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Thread: Are there truly immortal organisms on Earth?

  1. #1 Are there truly immortal organisms on Earth? 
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    I have heard, informally, that jellyfish, water bears (tardigrades) and lobsters are capable of longevity if not downright immortality. Are these statements realistic? Are there any truly immortal organisms?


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    List of longest-living organisms - Wikipedia, the free encyclopedia

    It looks like the "immortal jellyfish" could be a contender. Some of the others on those lists are pretty interesting, but not immortal.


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    Quote Originally Posted by jimmythesaint View Post
    I have heard, informally, that jellyfish, water bears (tardigrades) and lobsters are capable of longevity if not downright immortality. Are these statements realistic? Are there any truly immortal organisms?

    You are probably referring to this post (cf. post #116), and I will add the same remark as I did there.
    Biological immortality (which seems to be a rather contradictory concept) does not imply that it is invulnerable,
    as it is susceptible to diseases and predators (due to its position in the food chain), nor is biological immortality observed in nature.

    If it is shown that T. dohrnii (or any other species) can cycle indefinitely between its two phases in nature, then I may accept it as biological immortal.
    To answer your question: I do not think that there are truly immortal organisms (given the evidence we have now).
    Last edited by Cogito Ergo Sum; May 8th, 2014 at 03:32 PM.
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    I have heard of hydra being immortal or resisting senescence (deteriorative ageing) but I do not know the credibility of the following account:
    To test for the presence or absence of aging in hydra, mortality andreproductive rates for three hydra cohorts have been analyzed for a period of four years. The
    results provide no evidence for aging in hydra: mortality rates have remained extremely low
    and there are no apparent signs of decline in reproductive rates. Hydra may have indeed
    escaped senescence and may be potentially immortal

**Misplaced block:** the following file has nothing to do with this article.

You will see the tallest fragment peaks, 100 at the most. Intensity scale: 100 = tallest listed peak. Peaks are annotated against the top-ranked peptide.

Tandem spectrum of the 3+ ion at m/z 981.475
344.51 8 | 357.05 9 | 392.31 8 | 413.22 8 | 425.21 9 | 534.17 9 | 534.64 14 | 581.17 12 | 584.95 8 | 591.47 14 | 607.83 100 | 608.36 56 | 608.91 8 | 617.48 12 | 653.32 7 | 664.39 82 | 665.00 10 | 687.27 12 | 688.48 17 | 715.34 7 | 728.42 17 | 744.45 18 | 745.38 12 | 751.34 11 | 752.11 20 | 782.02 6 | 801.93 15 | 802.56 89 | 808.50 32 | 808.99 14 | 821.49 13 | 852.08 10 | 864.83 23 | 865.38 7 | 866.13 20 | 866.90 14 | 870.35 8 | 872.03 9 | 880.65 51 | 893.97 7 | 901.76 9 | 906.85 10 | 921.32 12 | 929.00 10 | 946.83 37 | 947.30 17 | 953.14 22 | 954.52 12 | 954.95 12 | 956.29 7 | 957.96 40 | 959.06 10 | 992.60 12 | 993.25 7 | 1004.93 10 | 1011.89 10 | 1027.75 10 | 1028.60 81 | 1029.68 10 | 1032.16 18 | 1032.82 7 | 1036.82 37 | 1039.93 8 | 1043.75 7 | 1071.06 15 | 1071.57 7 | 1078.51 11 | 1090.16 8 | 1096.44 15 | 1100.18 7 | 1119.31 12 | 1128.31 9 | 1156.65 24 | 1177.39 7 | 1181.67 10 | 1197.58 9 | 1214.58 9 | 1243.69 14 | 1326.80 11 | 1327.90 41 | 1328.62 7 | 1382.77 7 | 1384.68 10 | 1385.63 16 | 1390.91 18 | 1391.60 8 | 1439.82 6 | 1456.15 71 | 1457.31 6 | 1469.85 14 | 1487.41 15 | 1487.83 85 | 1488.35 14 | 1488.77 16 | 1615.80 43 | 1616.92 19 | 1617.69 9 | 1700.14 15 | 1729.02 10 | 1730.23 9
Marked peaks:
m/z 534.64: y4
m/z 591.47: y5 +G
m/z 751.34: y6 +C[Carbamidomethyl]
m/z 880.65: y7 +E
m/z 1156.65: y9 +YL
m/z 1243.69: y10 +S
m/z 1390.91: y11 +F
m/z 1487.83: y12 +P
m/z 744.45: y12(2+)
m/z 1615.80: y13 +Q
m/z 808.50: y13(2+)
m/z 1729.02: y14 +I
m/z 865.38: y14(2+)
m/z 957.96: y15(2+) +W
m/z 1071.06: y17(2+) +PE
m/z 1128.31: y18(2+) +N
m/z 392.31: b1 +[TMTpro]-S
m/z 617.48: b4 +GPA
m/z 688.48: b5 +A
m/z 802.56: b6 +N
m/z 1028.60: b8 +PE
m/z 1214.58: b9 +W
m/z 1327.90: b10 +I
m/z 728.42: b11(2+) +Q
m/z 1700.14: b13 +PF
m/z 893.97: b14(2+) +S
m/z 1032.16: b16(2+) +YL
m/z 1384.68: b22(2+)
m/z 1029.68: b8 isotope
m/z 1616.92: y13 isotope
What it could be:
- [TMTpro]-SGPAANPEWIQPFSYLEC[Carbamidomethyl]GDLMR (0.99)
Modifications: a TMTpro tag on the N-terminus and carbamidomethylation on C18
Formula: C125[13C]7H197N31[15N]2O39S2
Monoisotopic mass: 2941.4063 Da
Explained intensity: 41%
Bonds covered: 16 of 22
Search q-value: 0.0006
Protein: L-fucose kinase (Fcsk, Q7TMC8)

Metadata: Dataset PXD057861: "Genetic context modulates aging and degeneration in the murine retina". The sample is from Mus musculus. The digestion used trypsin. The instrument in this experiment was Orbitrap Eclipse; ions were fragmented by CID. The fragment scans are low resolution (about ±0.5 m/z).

http://www.biochem.uci.edu/Steele/PD...ence_paper.pdf

    I find this possibility mind-blowing and inspiring.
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    Quote Originally Posted by jimmythesaint View Post
    I have heard of hydra being immortal or resisting senescence (deteriorative ageing) but I do not know the credibility of the following account:
    To test for the presence or absence of aging in hydra, mortality andreproductive rates for three hydra cohorts have been analyzed for a period of four years. The
    results provide no evidence for aging in hydra: mortality rates have remained extremely low
    and there are no apparent signs of decline in reproductive rates. Hydra may have indeed
    escaped senescence and may be potentially immortal
    http://www.biochem.uci.edu/Steele/PD...ence_paper.pdf

    I find this possibility mind-blowing and inspiring.

    I do not see any errors in the study, nor do I see problems with the journal it is published in.

    It is possible that the length of the observational study was too short to observe senescence in the subjects (the author admits this),
    but Hydra has shown that it could be another example of biological immortality. Of course, this conclusion would be better supported if longer observational studies are set up.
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    ~ Arthur Schopenhauer, The Art of Being Right: 38 Ways to Win an Argument (1831), Stratagem XXXVIII.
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    Quote Originally Posted by jimmythesaint View Post
    I have heard, informally, that jellyfish, water bears (tardigrades) and lobsters are capable of longevity if not downright immortality. Are these statements realistic? Are there any truly immortal organisms?
    At the point that we are discussing the immortality of a Jellyfish, we have to veer into philosophy. Specifically, Theseus Ship. If none of the cells of the Jellyfish are the same, is it truly the same organism? Eventually, all of the cells will be different. If we can assert that after one or even a million generations of total cellular change, it is still the same lifeform, what is to stop us from asserting than when a single cell splits, each of the new cells are the same cell as opposed to offspring? Maybe we can, maybe it is different because there are now two organisms. Either way, it seems like an arbitrary distinction with more of a basis in labeling conventions then how life actually works. But I am willing to suspend that and assume that the Jellyfish is the same organism after a thousand years so we can actually examine the question you are asking.

    Of course, even if we define the Jellyfish as the same Jellyfish despite a complete cellular overhaul it won't actually live forever, even in a vacuum system where no external force kills it. Entropy/homeostasis eventually wins out and energy will become evenly distributed within that self-contained system. This is also true of the real world, but of course some external factor will have killed it long before then. So, no, it cannot be truly immortal. But can it be functionally immortal? That's above me, scientifically as well as philosophically. I would guess 'yes, if your definitions are broad enough.'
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